A California state law is expected to take effect along the coast by the end of the year banning or limiting fishing and similar activities in 10 to 15 percent of the area from Santa Barbara County to the Mexican border.
But opponents say the restrictions would hurt them more than they help anyone else - and they question why the state would make it even harder for them to make a living during these tough economic times, The Wall Street Journal reports.
The south coast, which has more than 1,000 miles of shoreline, yields seafood sold in markets around the world, including lobsters, prawns, abalones and sea urchins. The area is among several coastal regions where the state Department of Fish and Game is establishing marine protected areas as far as three miles out to sea.
The law was passed in 1999 with the intent of conserving marine biodiversity, much as some sensitive areas on land get government protection.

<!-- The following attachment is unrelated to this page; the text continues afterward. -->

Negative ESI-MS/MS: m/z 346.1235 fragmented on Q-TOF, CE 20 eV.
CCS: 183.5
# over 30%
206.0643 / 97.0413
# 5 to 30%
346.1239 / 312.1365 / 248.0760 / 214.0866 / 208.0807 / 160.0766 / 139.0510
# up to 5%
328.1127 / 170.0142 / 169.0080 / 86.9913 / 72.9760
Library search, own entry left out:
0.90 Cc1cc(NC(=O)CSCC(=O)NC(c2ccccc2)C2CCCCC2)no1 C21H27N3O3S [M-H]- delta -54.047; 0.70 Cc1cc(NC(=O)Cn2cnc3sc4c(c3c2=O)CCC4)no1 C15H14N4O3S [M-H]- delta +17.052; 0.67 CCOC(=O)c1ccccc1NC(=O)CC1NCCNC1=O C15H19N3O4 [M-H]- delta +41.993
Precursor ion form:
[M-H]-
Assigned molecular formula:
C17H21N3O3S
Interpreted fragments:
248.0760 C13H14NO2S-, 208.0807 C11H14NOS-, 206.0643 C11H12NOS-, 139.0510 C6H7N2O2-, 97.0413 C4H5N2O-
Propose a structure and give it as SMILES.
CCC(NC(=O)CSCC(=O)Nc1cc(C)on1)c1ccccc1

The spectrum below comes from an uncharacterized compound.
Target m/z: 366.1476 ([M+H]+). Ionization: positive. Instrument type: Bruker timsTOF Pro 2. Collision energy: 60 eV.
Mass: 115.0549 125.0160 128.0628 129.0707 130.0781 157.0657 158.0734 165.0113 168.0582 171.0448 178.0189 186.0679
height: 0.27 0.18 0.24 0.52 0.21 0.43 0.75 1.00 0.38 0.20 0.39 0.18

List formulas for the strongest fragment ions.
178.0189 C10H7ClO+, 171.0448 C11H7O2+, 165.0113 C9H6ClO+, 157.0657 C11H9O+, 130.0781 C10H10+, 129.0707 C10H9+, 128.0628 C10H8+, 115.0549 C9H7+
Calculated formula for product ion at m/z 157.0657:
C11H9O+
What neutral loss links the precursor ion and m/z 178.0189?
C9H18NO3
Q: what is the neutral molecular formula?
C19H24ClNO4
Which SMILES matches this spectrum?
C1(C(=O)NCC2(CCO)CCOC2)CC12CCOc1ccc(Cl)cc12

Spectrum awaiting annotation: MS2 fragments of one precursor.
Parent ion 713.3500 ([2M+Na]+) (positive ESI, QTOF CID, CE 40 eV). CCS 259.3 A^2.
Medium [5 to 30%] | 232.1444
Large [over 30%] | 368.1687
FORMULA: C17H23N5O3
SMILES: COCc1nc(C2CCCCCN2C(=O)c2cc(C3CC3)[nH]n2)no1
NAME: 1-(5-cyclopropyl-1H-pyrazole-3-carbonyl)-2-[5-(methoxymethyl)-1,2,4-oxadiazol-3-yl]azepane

Advocates argue that marine protected areas are the best compromise between fishing interests and environmental needs. They say that by creating a network of shielded areas, the larvae of many types of fish will spill over into unprotected areas, resulting in more fish overall and ultimately benefiting everyone, including fishermen.
Lack of funding and questions about the fairness of the planning process delayed the program for years, but in 2007, with a push from Gov. Arnold Schwarzenegger, implementation began along the north-central and south-central coast.
Next is the south coast. Last will be the north coast and, separately, waters off San Francisco.
The plan favored by the Fish and Game Commission along the south coast would create 387 square miles of marine-protected areas, most of which are places where nothing can be removed from the sea. The commission is scheduled to vote in the fall, with implementation likely soon after if the measure passes.